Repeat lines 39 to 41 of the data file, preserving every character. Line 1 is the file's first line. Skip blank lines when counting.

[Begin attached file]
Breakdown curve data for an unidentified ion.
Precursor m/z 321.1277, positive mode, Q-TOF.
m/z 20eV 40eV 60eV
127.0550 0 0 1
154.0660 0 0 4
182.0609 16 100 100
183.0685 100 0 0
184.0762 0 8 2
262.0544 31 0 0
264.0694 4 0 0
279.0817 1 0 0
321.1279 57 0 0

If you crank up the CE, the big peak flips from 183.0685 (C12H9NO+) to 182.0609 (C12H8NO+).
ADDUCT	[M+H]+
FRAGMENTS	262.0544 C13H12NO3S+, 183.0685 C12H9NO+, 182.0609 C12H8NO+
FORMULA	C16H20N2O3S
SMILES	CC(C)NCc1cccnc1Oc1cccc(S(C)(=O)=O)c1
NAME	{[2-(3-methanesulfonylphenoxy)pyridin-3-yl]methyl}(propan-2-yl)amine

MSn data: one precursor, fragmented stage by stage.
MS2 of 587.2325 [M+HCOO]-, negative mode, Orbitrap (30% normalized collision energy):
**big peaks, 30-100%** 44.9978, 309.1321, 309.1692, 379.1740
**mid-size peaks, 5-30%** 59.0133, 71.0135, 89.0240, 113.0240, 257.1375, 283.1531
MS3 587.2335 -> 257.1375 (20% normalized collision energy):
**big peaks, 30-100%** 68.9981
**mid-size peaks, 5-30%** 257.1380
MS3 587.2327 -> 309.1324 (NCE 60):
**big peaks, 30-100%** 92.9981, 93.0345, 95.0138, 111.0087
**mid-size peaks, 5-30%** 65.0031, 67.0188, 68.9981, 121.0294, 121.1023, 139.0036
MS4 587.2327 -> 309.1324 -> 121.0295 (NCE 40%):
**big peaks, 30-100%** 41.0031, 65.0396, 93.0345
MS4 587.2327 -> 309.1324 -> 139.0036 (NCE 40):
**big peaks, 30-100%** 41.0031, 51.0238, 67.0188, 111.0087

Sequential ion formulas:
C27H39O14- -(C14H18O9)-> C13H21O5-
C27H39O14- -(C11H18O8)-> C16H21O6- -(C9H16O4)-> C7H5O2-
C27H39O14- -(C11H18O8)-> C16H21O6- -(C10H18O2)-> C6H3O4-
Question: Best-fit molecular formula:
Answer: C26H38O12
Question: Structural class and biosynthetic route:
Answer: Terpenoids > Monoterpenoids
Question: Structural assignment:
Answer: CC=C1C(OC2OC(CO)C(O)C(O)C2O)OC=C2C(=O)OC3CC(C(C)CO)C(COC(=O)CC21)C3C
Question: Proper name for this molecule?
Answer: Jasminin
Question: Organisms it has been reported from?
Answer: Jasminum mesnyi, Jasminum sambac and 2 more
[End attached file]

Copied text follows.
Question: Structural class and biosynthetic route:
Answer: Terpenoids > Monoterpenoids
Question: Structural assignment: